0718501497 This book is shelved in the Gender Studies section of our retail store and may require extra shipping time - Crisp clean unread unmarked hardcover with light shelfwear to the boards. NICE!
In the 1780s in Britain, two very different places -- Sierra Leone and Botany Bay -- were mooted as possible sites for a penal colony. In the end, Botany Bay won the day and Sierra Leone became instead an experimental self-governing colony for ex-Slaves, the distant flagship of a vigorous popular movement at home against the slave trade. This fully annotated edition of Anna Maria Falconbridge's Two Voyages to Sierra Leone (1794) and Mary Ann Parker's A Voyage Round the World (1795) brings together in one volume the first published accounts by women of these new sites of British colonization. Laying the texts alongside one another brings into illuminating conjunction Britain's concurrent, late eighteenth-century systems of transportation and resettlement, convictism and slavery. Their republication in modern format will also help to focus current debates about the constitution of national, racial and sexual identities and the relationship between imperial and authorial power.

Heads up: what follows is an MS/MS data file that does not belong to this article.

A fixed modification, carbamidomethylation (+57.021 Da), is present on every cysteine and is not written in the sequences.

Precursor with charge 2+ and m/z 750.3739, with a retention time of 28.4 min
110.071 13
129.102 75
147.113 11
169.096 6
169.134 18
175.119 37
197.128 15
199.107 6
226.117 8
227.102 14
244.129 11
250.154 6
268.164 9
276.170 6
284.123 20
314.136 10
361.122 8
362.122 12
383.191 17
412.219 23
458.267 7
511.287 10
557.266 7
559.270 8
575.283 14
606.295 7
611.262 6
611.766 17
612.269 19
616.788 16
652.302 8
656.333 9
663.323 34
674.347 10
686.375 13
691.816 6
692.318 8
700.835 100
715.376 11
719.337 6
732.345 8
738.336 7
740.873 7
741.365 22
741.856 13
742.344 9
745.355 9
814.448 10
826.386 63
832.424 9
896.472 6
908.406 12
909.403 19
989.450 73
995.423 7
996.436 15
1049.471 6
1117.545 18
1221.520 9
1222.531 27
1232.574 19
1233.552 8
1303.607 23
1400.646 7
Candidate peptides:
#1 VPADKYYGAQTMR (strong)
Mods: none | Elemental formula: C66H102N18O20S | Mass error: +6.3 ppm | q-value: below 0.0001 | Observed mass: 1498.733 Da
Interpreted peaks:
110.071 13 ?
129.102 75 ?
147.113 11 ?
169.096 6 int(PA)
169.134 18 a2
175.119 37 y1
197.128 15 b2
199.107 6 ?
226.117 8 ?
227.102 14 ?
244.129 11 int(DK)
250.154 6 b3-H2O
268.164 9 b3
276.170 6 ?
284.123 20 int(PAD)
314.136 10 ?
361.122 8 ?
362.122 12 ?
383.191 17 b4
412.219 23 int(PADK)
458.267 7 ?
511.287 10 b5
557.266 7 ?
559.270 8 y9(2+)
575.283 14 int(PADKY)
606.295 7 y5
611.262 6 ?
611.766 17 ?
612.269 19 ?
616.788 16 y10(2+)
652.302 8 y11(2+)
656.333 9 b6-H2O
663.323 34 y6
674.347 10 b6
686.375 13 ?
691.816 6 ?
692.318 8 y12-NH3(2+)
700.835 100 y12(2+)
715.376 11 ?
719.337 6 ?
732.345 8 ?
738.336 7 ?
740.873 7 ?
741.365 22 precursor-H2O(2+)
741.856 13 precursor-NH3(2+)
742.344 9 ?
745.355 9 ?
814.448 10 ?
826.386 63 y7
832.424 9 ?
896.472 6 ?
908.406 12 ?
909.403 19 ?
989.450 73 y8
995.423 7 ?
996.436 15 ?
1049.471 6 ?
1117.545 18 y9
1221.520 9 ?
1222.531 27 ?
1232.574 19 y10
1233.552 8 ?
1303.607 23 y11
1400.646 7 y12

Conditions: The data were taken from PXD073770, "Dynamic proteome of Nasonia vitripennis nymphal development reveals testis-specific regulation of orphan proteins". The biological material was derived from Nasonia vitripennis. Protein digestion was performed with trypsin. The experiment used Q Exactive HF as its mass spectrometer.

Two Voyages to Sierra Leone is a lively and controversial text. Written as a series of letters to an intimate female friend, it is principally concerned to expose the bungling, hypocrisy and greed of an African imperial venture run by some of Britain's leading abolitionists. It is an important text for exploring some of the complexities surrounding women's intervention in the pro and anti-slavery debates of the age. Recently married to a slave-trade surgeon turned passionate abolitionist, Falconbridge charts the demise of her marriage amidst flirtations with the local slave traders and eventual defection from abolitionism. Her pro-slavery position is striking for its alliance with strong anti-colonial andpro-woman views.
Mary Ann Parker's account of the first few years of settlement at Port Jackson covers social visiting and picnicking, the unique flora and fauna and observations on many of the colony's leading players. There are some forthright comments on the horrors of transportation and a 'manners and customs' portrait of local aborigines under the rubric 'Observations on the Slave Trade'.